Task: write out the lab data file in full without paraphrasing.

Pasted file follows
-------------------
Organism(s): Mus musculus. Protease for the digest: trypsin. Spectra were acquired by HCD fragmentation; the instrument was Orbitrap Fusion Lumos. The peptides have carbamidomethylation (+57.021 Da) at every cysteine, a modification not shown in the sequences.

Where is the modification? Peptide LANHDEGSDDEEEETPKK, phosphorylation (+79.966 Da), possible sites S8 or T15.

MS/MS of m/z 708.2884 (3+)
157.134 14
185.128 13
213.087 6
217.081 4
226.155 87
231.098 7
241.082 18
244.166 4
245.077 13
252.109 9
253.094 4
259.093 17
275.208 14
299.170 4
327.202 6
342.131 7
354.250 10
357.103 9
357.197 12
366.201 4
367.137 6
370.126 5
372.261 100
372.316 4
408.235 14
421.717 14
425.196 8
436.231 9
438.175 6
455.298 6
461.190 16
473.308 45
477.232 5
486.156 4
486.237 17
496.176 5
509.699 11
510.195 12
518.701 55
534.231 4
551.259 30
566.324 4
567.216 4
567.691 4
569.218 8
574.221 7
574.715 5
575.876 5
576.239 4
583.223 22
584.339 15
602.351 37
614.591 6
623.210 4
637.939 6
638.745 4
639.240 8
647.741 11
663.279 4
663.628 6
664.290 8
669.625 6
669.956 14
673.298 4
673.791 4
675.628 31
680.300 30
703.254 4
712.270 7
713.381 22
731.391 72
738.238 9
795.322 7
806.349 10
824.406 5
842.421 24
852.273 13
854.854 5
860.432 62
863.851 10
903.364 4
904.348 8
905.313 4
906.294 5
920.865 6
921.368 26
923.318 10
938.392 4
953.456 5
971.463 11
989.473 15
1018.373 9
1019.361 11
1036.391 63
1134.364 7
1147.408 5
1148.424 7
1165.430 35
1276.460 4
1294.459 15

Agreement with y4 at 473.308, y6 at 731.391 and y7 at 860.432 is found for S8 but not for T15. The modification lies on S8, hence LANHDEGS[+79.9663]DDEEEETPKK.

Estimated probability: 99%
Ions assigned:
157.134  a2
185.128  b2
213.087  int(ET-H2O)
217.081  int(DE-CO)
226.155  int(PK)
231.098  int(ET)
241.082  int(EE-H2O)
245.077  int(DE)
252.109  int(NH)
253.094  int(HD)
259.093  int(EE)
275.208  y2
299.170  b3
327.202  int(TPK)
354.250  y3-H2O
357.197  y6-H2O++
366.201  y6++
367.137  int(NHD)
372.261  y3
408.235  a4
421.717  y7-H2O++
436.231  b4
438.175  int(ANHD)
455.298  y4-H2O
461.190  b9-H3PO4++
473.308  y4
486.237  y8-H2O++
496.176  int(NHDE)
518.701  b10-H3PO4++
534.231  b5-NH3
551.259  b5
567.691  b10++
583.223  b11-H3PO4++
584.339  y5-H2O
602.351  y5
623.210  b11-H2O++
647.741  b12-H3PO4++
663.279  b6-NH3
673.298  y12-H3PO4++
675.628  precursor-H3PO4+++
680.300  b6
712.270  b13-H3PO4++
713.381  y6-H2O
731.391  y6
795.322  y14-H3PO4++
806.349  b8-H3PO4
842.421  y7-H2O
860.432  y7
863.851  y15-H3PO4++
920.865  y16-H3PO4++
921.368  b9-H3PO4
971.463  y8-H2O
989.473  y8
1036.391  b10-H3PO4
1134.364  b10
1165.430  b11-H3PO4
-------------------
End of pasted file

Organism(s): Mus musculus. Protease for the digest: trypsin. Spectra were acquired by HCD fragmentation; the instrument was Orbitrap Fusion Lumos. The peptides have carbamidomethylation (+57.021 Da) at every cysteine, a modification not shown in the sequences.

Where is the modification? Peptide LANHDEGSDDEEEETPKK, phosphorylation (+79.966 Da), possible sites S8 or T15.

MS/MS of m/z 708.2884 (3+)
157.134 14
185.128 13
213.087 6
217.081 4
226.155 87
231.098 7
241.082 18
244.166 4
245.077 13
252.109 9
253.094 4
259.093 17
275.208 14
299.170 4
327.202 6
342.131 7
354.250 10
357.103 9
357.197 12
366.201 4
367.137 6
370.126 5
372.261 100
372.316 4
408.235 14
421.717 14
425.196 8
436.231 9
438.175 6
455.298 6
461.190 16
473.308 45
477.232 5
486.156 4
486.237 17
496.176 5
509.699 11
510.195 12
518.701 55
534.231 4
551.259 30
566.324 4
567.216 4
567.691 4
569.218 8
574.221 7
574.715 5
575.876 5
576.239 4
583.223 22
584.339 15
602.351 37
614.591 6
623.210 4
637.939 6
638.745 4
639.240 8
647.741 11
663.279 4
663.628 6
664.290 8
669.625 6
669.956 14
673.298 4
673.791 4
675.628 31
680.300 30
703.254 4
712.270 7
713.381 22
731.391 72
738.238 9
795.322 7
806.349 10
824.406 5
842.421 24
852.273 13
854.854 5
860.432 62
863.851 10
903.364 4
904.348 8
905.313 4
906.294 5
920.865 6
921.368 26
923.318 10
938.392 4
953.456 5
971.463 11
989.473 15
1018.373 9
1019.361 11
1036.391 63
1134.364 7
1147.408 5
1148.424 7
1165.430 35
1276.460 4
1294.459 15

Agreement with y4 at 473.308, y6 at 731.391 and y7 at 860.432 is found for S8 but not for T15. The modification lies on S8, hence LANHDEGS[+79.9663]DDEEEETPKK.

Estimated probability: 99%
Ions assigned:
157.134  a2
185.128  b2
213.087  int(ET-H2O)
217.081  int(DE-CO)
226.155  int(PK)
231.098  int(ET)
241.082  int(EE-H2O)
245.077  int(DE)
252.109  int(NH)
253.094  int(HD)
259.093  int(EE)
275.208  y2
299.170  b3
327.202  int(TPK)
354.250  y3-H2O
357.197  y6-H2O++
366.201  y6++
367.137  int(NHD)
372.261  y3
408.235  a4
421.717  y7-H2O++
436.231  b4
438.175  int(ANHD)
455.298  y4-H2O
461.190  b9-H3PO4++
473.308  y4
486.237  y8-H2O++
496.176  int(NHDE)
518.701  b10-H3PO4++
534.231  b5-NH3
551.259  b5
567.691  b10++
583.223  b11-H3PO4++
584.339  y5-H2O
602.351  y5
623.210  b11-H2O++
647.741  b12-H3PO4++
663.279  b6-NH3
673.298  y12-H3PO4++
675.628  precursor-H3PO4+++
680.300  b6
712.270  b13-H3PO4++
713.381  y6-H2O
731.391  y6
795.322  y14-H3PO4++
806.349  b8-H3PO4
842.421  y7-H2O
860.432  y7
863.851  y15-H3PO4++
920.865  y16-H3PO4++
921.368  b9-H3PO4
971.463  y8-H2O
989.473  y8
1036.391  b10-H3PO4
1134.364  b10
1165.430  b11-H3PO4